Monday, February 27, 2012

ENE - Early Neutral Evaluation

Perhaps because of the still struggling economy or the realization during the recession that the cost of litigation is not trivial, Early Neutral Evaluation (ENE) as a form of ADR has returned. This process, popular out West, is an offshoot of mediation that puts the neutral in the role enhancing direct communication between the parties about their claims and supporting evidence. ENE can provide an assessment of the merits of the case by a neutral expert in an early "reality check" for clients and lawyers. This helps to identify and clarify the central issues in dispute, assist with discovery (including E-discovery) and can streamline case management planning. A confidential exchange of factual information can help facilitate settlement discussions, once requested by the parties. A neutral with expertise in the subject matter typically hosts an informal meeting of clients and counsel. Following presentations, the evaluator identifies areas of agreement, clarifies and focuses the issues and encourages the parties to enter into any stipulation or agreement that is feasible, including settlement. The neutral case evaluator has no power to impose settlement and may not force a party to accept any proposed terms. The parties' formal discovery, disclosure and motion practice rights are fully preserved. The confidential evaluation is non-binding and is not shared with the trial court. If no settlement is reached, the case remains in litigation, but hopefully with the litigants better informed as to the risks, work still necessary and the monetary aspects of continuing on a track toward trial. A new publication from the ABA this year on ENE outlines the process -

Thursday, February 23, 2012

There's an App for that-- Mediation

According to its developer, the PictureItSettled App helps negotiators map successful negotiation strategies, calculate moves, and graph paths to optimum settlements. The app-based software, just launched this year, is designed so litigants analyze their positions. This may not necessarily help the neutral facilitator (who may make actually better use of this as a quick reference record of negotiations). Midpoints are over-emphasized by litigants in my experience, as is bracketing as a tool, though admittedly there are times when looking at these are appropriate. By entering moves, users plot successful negotiation strategies using proprietary algorithms in the app. Currently available on the Apple iOS and Android market in a free application, the "Lite" version tracks the dollar moves in negotiations and time intervals between offers. The app then analyzes the offer history and graphs the effects of such moves on the likelihood of reaching a settlement by testing the patterns on each side. It apparently projects the expected results in measures of dollars and time commitment, which it is claimed assists parties in negotiation visualize if and when they should settle for "optimum outcome." See site:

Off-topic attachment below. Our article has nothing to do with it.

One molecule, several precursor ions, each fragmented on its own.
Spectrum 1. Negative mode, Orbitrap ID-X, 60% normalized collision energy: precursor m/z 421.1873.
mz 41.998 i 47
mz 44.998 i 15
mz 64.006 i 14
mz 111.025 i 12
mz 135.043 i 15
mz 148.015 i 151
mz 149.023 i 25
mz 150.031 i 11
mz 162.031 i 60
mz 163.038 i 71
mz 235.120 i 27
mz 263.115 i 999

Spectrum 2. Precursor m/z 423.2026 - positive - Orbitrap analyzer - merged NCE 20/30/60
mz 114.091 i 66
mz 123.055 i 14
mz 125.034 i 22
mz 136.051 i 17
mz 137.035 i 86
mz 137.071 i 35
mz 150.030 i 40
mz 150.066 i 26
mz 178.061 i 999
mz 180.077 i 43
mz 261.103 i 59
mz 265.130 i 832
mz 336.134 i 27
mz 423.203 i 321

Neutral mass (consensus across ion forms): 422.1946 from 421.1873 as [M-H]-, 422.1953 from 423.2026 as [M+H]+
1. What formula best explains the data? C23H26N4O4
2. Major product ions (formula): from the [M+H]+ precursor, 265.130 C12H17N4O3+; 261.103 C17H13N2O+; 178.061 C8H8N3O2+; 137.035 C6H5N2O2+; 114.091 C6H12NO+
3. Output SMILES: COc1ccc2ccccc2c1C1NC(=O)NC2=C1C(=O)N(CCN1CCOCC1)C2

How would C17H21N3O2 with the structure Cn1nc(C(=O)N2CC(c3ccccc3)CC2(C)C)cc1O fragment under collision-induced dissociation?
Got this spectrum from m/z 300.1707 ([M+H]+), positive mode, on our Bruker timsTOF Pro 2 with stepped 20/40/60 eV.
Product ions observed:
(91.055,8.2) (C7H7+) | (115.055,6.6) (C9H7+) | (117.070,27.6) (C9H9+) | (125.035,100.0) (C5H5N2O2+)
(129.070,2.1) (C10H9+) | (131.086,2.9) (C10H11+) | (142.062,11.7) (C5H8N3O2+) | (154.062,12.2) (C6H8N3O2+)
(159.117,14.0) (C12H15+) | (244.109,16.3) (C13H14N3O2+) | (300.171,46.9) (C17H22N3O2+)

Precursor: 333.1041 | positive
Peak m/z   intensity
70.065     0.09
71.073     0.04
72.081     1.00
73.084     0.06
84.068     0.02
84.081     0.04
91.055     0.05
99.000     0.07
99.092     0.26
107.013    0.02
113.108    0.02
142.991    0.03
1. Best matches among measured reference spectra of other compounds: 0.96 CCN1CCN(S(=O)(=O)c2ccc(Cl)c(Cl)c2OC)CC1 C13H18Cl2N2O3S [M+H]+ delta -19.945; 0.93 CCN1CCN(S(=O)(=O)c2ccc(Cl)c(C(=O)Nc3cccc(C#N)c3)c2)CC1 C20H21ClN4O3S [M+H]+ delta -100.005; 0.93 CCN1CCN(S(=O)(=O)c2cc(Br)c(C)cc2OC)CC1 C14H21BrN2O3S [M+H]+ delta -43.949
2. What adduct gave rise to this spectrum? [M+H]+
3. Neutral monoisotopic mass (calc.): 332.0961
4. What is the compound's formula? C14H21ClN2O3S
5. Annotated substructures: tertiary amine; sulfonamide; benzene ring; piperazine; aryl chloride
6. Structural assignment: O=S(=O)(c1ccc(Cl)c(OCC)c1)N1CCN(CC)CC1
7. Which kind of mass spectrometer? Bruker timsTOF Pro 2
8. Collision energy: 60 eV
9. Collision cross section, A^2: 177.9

Friday, February 17, 2012

Six Month Mediation?

A friend of mine flies for Air Canada. He has been posting about the intense labor dispute between pilots and the airline this past week. Apparently, the airline will continue operating while a six month mediation ensues. Air Canada and its pilots' union agreed to submit to a an extended mediation process while they negotiate so there will be no disruptions in service. The positions of the parties have been characterized publicly as "really far apart." While acquiescing to a lengthy mediation, it does not mean either side is surrendering its right to give notice of a strike or lockout during the six months. But the sides state that prospect is highly unlikely in the short term as the mediation process gets underway. Typical issues of pay, pensions and a new low-cost carrier plan, will be discussed. Reportedly, Air Canada has dedicated about 60 staff and nearly 30 consultants and lawyers to devise a plan for a low-cost airline and is seeking a foreign airline as a minority partner. It just seems like an awful long time (without typical external pressures like losing the season such as in the recent sports league mediations) to get a deal struck. See article -

Thursday, February 9, 2012

$25B Settlement on Foreclosure Abuses

Today, federal officials announced a $25 billion settlement with the five largest mortgage lenders over foreclosure abuses. The deal requires the banks to reduce some loans, send out small checks to foreclosed folks, and refinance mortgages for underwater borrowers. Its being billed as the largest settlement involving a single industry since big tobacco in the late '90s. Under the agreement, which was reportedly negotiated for 16 months, B of A, Chase, Wells Fargo, Citigroup, and Ally will reduce loans for nearly a million households. They will also send checks for two grand to about 750,000 Americans who were improperly foreclosed upon. All but one state agreed to the deal-- Oklahoma, whose AG opposed the deal. Lenders that violate the deal could face $1 million penalties per violation and up to $5 million for repeat violators. Interestingly, homeowners can still sue lenders in civil court on their own, and federal and state authorities can pursue criminal charges. The settlement only applies to privately held mortgages issued from 2008 through 2011. Loans owned by Fannie Mae or Freddie Mac are not impacted by this settlement. See news item from Fox here-- and website for the public here--